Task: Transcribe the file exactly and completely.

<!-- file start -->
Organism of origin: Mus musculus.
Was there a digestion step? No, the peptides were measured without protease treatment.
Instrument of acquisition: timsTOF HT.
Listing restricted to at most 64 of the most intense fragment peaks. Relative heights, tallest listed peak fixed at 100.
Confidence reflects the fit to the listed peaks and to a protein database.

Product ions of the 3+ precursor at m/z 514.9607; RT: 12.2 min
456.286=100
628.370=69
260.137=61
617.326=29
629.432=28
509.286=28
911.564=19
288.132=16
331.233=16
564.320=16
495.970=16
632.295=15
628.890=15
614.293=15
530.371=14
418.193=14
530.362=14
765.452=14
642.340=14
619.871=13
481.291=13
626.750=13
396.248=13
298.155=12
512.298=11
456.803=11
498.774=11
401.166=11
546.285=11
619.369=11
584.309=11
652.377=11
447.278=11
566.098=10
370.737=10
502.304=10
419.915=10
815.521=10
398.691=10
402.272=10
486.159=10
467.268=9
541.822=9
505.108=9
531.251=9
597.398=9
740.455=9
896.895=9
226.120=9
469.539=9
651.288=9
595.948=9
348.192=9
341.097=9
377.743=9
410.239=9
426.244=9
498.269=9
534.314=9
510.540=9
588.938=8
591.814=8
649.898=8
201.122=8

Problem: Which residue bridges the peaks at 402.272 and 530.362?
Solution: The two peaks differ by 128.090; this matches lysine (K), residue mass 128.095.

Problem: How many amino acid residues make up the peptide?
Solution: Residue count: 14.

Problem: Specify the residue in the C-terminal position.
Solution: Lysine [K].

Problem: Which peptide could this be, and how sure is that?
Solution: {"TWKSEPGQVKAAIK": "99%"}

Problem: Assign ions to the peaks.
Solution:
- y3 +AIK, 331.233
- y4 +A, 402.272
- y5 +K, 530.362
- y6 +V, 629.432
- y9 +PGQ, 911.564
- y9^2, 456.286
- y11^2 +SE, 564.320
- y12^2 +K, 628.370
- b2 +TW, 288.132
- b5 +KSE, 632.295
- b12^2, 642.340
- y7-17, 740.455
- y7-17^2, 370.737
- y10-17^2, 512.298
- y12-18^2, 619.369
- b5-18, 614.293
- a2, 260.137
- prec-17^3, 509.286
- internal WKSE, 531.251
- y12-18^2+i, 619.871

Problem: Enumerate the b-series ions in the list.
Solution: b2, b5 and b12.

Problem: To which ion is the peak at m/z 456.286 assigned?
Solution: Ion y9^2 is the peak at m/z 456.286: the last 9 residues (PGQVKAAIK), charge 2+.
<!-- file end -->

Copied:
Organism of origin: Mus musculus.
Was there a digestion step? No, the peptides were measured without protease treatment.
Instrument of acquisition: timsTOF HT.
Listing restricted to at most 64 of the most intense fragment peaks. Relative heights, tallest listed peak fixed at 100.
Confidence reflects the fit to the listed peaks and to a protein database.

Product ions of the 3+ precursor at m/z 514.9607; RT: 12.2 min
456.286=100
628.370=69
260.137=61
617.326=29
629.432=28
509.286=28
911.564=19
288.132=16
331.233=16
564.320=16
495.970=16
632.295=15
628.890=15
614.293=15
530.371=14
418.193=14
530.362=14
765.452=14
642.340=14
619.871=13
481.291=13
626.750=13
396.248=13
298.155=12
512.298=11
456.803=11
498.774=11
401.166=11
546.285=11
619.369=11
584.309=11
652.377=11
447.278=11
566.098=10
370.737=10
502.304=10
419.915=10
815.521=10
398.691=10
402.272=10
486.159=10
467.268=9
541.822=9
505.108=9
531.251=9
597.398=9
740.455=9
896.895=9
226.120=9
469.539=9
651.288=9
595.948=9
348.192=9
341.097=9
377.743=9
410.239=9
426.244=9
498.269=9
534.314=9
510.540=9
588.938=8
591.814=8
649.898=8
201.122=8

Problem: Which residue bridges the peaks at 402.272 and 530.362?
Solution: The two peaks differ by 128.090; this matches lysine (K), residue mass 128.095.

Problem: How many amino acid residues make up the peptide?
Solution: Residue count: 14.

Problem: Specify the residue in the C-terminal position.
Solution: Lysine [K].

Problem: Which peptide could this be, and how sure is that?
Solution: {"TWKSEPGQVKAAIK": "99%"}

Problem: Assign ions to the peaks.
Solution:
- y3 +AIK, 331.233
- y4 +A, 402.272
- y5 +K, 530.362
- y6 +V, 629.432
- y9 +PGQ, 911.564
- y9^2, 456.286
- y11^2 +SE, 564.320
- y12^2 +K, 628.370
- b2 +TW, 288.132
- b5 +KSE, 632.295
- b12^2, 642.340
- y7-17, 740.455
- y7-17^2, 370.737
- y10-17^2, 512.298
- y12-18^2, 619.369
- b5-18, 614.293
- a2, 260.137
- prec-17^3, 509.286
- internal WKSE, 531.251
- y12-18^2+i, 619.871

Problem: Enumerate the b-series ions in the list.
Solution: b2, b5 and b12.

Problem: To which ion is the peak at m/z 456.286 assigned?
Solution: Ion y9^2 is the peak at m/z 456.286: the last 9 residues (PGQVKAAIK), charge 2+.